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47 people buried by landslide in remote Chinese village


Forty-seven people were buried when a landslide struck a remote and mountainous part of southwestern China, state media reported.

The pre-dawn landslide hit in Zhenxiong County, Yunnan province, state news agency Xinhua reported, citing local authorities.

State broadcaster CCTV said around 18 households were buried, and that more than 200 people were “urgently evacuated” from the area.

Authorities have launched an emergency response involving over 200 rescue workers as well as dozens of fire engines and other equipment, according to CCTV.

Two people had been found dead at the site as of 1.30pm (5.30am Irish time), CCTV said, citing a reporter on the scene.

One local told the state-run Beijing News outlet that she was asleep when the disaster hit and that parts of her ceiling had fallen onto her head.

“At the time I thought it was an earthquake, but later I knew it was the hillslope collapsing,” another resident told the outlet.

Both were quoted under pseudonyms.

Footage shared on social media by a local broadcaster showed emergency workers in orange jumpsuits and helmets forming ranks outside a fire station as snowflakes whirled through the air.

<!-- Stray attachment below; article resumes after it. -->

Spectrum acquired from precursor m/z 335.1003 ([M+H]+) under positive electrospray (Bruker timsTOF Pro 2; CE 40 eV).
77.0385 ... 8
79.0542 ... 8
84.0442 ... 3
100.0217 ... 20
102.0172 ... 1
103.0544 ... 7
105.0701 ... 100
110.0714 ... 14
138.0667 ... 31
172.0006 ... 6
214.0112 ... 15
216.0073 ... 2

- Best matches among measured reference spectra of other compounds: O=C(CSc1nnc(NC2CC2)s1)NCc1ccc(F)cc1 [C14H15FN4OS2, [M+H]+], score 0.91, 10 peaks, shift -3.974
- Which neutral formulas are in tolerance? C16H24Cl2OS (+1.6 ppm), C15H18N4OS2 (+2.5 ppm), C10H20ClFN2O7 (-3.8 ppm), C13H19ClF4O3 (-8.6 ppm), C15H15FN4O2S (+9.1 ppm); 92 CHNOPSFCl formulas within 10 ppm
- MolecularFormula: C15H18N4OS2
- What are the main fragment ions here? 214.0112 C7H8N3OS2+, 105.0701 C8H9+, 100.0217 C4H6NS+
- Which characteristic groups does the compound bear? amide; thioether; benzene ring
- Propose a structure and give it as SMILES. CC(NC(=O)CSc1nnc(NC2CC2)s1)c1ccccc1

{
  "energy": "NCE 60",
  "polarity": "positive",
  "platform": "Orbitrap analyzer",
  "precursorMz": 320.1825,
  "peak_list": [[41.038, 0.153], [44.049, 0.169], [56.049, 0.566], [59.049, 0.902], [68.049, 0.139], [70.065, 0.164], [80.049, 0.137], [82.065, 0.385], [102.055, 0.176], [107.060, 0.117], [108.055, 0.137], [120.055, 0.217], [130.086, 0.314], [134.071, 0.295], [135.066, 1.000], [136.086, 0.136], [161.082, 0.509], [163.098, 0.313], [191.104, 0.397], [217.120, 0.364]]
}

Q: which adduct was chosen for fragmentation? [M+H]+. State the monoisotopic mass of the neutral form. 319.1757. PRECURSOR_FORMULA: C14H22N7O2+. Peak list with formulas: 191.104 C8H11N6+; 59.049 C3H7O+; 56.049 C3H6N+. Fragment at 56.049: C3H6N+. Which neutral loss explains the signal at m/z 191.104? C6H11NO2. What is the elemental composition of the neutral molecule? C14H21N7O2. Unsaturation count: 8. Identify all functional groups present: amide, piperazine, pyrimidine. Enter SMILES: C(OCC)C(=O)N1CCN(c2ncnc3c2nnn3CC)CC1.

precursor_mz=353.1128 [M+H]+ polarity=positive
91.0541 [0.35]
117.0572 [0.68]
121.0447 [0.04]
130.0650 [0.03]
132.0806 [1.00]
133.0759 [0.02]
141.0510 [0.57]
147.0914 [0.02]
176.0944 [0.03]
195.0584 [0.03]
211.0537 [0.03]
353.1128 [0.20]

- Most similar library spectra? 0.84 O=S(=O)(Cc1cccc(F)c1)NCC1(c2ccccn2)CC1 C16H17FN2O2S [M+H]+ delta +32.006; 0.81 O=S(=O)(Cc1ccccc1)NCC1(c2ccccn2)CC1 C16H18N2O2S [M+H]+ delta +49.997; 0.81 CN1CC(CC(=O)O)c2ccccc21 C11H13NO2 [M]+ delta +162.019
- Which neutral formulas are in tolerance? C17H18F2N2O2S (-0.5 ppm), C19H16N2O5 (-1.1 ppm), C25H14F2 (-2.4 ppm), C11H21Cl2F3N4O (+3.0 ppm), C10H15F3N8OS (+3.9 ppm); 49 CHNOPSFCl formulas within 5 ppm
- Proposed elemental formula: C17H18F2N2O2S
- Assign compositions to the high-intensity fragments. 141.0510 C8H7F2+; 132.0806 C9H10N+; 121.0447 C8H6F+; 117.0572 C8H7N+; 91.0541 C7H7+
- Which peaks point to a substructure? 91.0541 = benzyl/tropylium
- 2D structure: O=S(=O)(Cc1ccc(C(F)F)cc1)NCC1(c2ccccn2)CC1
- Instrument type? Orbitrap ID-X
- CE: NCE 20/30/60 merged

Other images showed rescuers picking through towering piles of collapsed masonry in which a few personal belongings could be seen.

Chinese President Xi Jinping urged “all-out” rescue efforts, CCTV reported.

Mr Xi “demanded that rescue forces are organised quickly… and efforts made to reduce casualties as far as possible,” the broadcaster reported him as saying.

He added that it was “necessary to properly handle the work of comforting the families of the deceased and resettling affected people”.

CCTV broadcast an image it said showed a firefighter working to pull a trapped villager from inside a home affected by the disaster.

Landslides common

The local village head declined to speak about the landslide when contacted by phone, telling AFP he was “too busy”.

Landslides are common in Yunnan, a far-flung and largely impoverished region of China where steep mountain ranges butt against the Himalayan plateau.

Monday’s disaster occurred in a rural area surrounded by towering peaks dusted with snow, state media footage showed.

Temperatures in Zhenxiong hovered at around -4C this morning, weather data showed.

There was no immediate official explanation for what may have caused the landslide, which struck at 5:51am (9.51pm Irish time).

Efforts to establish what happened are underway, Xinhua reported.

China has experienced a string of natural disasters in recent months, some following extreme weather events such as sudden, heavy downpours.

In September, rainstorms in the southern region of Guangxi triggered a mountain landslide that killed at least seven people, according to media reports.

Heavy rains sparked a similar disaster near the northern city of Xi’an in August, causing the deaths of more than 20 people.

And in June, a landslide in southwestern Sichuan province – also remote and mountainous – killed 19 people.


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